Posted By: August 14, 2019


Distributed to Congress by Irish National Caucus
“Again, Belfast columnist  Brian Feeney speaks truth to power. And, again, this is an article which Members of Congress, concerned about justice and peace in all of Ireland, should read.”—Fr. Sean McManus

Reality is there’s no economic benefit to The North staying in the UK

Brian Feeney. Irish News. Belfast. Tuesday, August 14, 2019

Gordon Brown—remember him? He’s been going on about the ‘calamity’ Brexit will inflict on the UK because it will lead to the break up of The Union, by which of course he means Scottish independence.

That’s what really concerns him, though he does have a go at the DUP for stupidly opposing a Customs Union and the Single Market, thereby endangering their stated objective of maintaining the integrity of the UK.

Brown, however, has to trot out guff about imaginary ‘age-old virtues of Britishness’, tolerant, inclusive, outward-looking, etc. The problem is that, even when he was prime minister and trying to search for distinctive British values, he failed to come up with anything different from what other nationalities also consider are their values.

One argument for maintaining The Union he couldn’t make is its economic benefit. Not with the absence of any regional policy in either his or any other recent British government.

Certainly there are no economic benefits for The North remaining in the UK. In 2017 David McWilliams, the economic writer, and commentator demonstrated beyond doubt that Partition has been a complete economic disaster for this place. The North has plummeted from a position where, a century ago Belfast and the counties of Antrim, Down and north Armagh produced 80 percent of the industrial output of Ireland, to the present day when The North is the poorest region in the UK, close only to Wales, but more significantly is the poorest region in Ireland.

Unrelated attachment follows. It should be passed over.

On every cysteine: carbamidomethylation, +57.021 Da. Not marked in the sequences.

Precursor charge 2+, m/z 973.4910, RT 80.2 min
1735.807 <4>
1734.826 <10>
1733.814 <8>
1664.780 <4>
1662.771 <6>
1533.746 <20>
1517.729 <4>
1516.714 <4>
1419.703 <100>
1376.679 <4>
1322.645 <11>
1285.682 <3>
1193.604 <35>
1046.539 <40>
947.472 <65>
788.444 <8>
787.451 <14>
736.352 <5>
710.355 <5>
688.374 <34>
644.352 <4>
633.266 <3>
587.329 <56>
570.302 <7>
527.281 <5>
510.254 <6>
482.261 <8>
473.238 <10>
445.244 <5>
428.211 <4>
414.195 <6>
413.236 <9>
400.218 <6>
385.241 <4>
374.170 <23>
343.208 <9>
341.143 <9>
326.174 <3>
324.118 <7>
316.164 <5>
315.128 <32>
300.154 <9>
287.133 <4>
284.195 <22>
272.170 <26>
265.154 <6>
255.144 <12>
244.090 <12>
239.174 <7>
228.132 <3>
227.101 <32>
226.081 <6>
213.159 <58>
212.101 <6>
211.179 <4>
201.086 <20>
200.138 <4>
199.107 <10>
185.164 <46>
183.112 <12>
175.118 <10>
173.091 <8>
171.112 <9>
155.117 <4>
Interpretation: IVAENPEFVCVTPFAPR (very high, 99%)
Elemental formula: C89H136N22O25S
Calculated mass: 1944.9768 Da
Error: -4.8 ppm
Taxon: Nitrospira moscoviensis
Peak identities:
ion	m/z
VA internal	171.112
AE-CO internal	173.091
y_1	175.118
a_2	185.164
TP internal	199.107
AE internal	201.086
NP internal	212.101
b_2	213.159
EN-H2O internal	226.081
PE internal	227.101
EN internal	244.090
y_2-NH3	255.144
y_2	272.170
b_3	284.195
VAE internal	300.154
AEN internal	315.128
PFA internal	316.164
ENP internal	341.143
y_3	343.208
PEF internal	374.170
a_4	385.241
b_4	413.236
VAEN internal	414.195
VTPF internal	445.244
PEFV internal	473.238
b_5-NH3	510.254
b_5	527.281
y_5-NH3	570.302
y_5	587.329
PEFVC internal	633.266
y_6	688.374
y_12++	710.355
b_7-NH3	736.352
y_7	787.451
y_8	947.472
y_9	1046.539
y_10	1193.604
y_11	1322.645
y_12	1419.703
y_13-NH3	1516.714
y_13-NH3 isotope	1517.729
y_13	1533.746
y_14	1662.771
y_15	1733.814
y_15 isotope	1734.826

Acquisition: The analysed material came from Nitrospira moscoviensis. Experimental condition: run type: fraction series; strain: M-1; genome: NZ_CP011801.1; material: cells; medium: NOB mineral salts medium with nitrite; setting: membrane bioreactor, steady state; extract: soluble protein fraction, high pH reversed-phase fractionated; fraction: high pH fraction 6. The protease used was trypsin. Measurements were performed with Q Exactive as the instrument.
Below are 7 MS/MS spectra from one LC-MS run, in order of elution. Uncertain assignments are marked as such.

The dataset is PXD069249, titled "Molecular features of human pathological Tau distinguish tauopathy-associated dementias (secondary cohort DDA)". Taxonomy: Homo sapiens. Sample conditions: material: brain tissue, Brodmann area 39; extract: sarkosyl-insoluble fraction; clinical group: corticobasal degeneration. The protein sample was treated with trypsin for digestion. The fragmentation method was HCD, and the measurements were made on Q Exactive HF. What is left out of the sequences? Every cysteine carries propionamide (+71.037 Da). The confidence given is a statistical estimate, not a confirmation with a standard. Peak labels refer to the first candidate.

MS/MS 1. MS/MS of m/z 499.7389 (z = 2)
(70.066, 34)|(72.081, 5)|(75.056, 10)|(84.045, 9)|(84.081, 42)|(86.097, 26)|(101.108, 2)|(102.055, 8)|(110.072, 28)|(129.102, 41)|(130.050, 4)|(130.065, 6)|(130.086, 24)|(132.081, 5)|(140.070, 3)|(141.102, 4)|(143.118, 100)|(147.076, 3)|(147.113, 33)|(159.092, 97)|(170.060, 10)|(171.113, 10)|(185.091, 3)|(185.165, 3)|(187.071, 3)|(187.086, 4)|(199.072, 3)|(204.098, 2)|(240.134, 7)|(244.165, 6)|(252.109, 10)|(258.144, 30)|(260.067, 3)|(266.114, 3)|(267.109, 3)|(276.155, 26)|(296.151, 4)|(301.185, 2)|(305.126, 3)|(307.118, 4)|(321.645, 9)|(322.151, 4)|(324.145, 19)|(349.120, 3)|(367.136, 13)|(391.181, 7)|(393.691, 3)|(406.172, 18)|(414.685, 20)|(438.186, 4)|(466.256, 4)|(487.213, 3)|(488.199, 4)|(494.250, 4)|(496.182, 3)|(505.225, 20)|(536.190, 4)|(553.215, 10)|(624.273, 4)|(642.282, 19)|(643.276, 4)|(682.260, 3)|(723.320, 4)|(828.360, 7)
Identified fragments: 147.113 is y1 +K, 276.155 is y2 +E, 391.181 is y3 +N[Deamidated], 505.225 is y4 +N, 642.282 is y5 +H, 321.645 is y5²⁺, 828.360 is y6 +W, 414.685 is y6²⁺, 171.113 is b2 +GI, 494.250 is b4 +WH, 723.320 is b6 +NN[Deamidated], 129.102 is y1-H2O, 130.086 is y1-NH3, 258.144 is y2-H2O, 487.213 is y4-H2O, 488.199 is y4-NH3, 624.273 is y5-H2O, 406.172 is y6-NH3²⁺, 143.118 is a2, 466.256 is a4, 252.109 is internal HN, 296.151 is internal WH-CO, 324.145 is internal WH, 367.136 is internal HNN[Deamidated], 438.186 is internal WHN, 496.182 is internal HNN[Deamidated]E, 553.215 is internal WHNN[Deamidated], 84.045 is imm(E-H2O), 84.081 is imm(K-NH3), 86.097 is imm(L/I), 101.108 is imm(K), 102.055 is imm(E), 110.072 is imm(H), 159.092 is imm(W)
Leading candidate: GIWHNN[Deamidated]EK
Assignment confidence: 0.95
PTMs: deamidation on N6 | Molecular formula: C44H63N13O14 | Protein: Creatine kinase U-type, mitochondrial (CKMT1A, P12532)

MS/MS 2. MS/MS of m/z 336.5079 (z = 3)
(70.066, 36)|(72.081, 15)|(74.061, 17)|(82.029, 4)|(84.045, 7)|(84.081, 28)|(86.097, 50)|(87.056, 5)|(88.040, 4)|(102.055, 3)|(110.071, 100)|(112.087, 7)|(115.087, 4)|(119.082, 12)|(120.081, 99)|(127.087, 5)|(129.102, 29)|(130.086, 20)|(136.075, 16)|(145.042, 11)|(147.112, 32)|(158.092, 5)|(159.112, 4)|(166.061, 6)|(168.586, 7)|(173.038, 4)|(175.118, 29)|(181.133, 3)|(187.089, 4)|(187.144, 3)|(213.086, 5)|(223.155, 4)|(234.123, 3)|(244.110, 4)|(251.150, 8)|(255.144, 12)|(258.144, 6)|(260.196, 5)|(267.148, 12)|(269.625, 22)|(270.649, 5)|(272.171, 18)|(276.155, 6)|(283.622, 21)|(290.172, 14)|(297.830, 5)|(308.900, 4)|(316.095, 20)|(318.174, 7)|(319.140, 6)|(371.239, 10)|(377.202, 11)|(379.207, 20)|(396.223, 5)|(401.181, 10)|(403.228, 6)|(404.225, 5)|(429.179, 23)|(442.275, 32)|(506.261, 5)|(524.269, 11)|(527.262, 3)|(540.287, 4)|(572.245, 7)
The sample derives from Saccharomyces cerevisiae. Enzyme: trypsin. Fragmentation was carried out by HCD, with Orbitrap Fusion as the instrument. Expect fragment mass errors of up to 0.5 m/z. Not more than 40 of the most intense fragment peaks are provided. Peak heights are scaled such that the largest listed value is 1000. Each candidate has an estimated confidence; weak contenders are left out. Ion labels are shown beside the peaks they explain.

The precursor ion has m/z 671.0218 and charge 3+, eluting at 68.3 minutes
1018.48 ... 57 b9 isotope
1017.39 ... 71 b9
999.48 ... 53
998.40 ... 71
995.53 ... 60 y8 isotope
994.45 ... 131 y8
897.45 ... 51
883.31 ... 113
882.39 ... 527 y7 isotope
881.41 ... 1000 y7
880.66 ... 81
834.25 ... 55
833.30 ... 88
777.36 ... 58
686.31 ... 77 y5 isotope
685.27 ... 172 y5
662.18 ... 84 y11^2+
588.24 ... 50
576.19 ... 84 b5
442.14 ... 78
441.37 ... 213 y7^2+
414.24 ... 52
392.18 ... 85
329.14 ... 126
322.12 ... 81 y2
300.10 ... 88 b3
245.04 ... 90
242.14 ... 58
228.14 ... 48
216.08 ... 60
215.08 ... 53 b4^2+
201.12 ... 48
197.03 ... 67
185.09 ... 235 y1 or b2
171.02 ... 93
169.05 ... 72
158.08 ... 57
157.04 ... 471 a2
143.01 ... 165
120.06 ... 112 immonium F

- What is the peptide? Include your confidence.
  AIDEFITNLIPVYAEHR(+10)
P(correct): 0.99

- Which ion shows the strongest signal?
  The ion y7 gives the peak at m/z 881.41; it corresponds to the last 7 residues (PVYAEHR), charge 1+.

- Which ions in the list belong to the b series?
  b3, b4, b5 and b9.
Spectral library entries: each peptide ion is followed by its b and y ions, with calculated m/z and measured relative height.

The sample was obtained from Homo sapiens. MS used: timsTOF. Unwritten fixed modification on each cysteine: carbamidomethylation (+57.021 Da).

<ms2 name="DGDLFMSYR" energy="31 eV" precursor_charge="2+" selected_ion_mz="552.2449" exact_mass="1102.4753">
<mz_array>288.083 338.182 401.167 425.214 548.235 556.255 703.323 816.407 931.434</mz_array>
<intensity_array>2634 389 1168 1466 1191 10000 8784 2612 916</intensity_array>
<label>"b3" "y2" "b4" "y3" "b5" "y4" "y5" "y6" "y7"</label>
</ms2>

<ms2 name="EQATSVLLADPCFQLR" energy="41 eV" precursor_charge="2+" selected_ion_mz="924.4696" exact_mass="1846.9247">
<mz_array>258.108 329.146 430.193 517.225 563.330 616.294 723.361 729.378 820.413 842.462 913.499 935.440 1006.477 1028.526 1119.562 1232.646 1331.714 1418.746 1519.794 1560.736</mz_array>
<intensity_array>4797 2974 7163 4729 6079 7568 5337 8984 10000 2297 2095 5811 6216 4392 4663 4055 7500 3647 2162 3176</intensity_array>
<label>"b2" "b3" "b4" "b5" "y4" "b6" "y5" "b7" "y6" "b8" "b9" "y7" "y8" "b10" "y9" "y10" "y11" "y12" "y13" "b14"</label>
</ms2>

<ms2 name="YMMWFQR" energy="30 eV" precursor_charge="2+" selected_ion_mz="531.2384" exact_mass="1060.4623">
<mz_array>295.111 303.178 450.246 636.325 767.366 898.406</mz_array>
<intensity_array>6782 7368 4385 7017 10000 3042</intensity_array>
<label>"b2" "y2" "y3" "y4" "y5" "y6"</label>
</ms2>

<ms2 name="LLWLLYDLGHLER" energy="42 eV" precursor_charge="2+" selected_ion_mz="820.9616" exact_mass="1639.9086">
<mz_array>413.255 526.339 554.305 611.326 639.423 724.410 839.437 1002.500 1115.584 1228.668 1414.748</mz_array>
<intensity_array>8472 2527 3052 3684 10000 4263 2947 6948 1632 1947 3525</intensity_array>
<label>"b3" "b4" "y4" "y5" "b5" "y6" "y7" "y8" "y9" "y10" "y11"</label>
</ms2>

Fionnuala O’ Connor referred here yesterday to the paper published last month by Ireland’s Economic and Social Research Institute’s Professor Seamus McGuinness and Adele Bergin, “The Political Economy of a Border Poll”. This shows that, despite all the puffing about the great educational system here, The North’s population has the highest share of individuals in the UK with no, or basic qualifications, and is the poorest performer in terms of graduates.

Compared to the Republic it’s worse. In 2015 over a third of young people here were educated to lower secondary level or below; that’s between three and four times higher than in the Republic. As McGuinness & Bergin conclude, that ‘means that NI productivity levels will continue to lag behind those of the Republic’.

In every other respect, The North is at, or near, the bottom or top of every index wherever is the worse position to be. The quantity and quality of foreign direct investment, the value of state benefits, including pensions, hospital waiting lists, nurses per head of the population, salaries. For example, the gap in income levels between the Southern and Eastern region of the Republic (where 75 percent of the population live) and here, is now over $27,000 per capita.

One particularly worrying conclusion in the paper is that The North’s poverty can’t be ascribed to the effects of The Troubles. Examination of the years 2000-2014 shows that there has been no peace dividend. In those years, the growth rate in The North was less than a quarter of that in the Southern & Eastern region, and that’s despite the dreadful financial crisis in The South.

Ah, but what about health, the great NHS? Surely there’s one reason for individuals to extol the economic benefit of being in the UK? Hmm. The Republic spends more per capita on health than the UK. The poor and vulnerable and pensioners in the Republic hold medical cards and are entitled to free GP services. In The North increasingly the Department of Health is deliberately undermining the NHS. Those who can pay, including to go to private GP practices. In September 2018, 94,222 people were waiting over a year for their first outpatient consultant meeting. In England, with many times the population, the figure is 3,464: scandalous. There’s more, but you get the picture.

In short, there’s no economic advantage at all in “the precious, precious union”. Quite the contrary and what’s certain is, it’s going to get worse.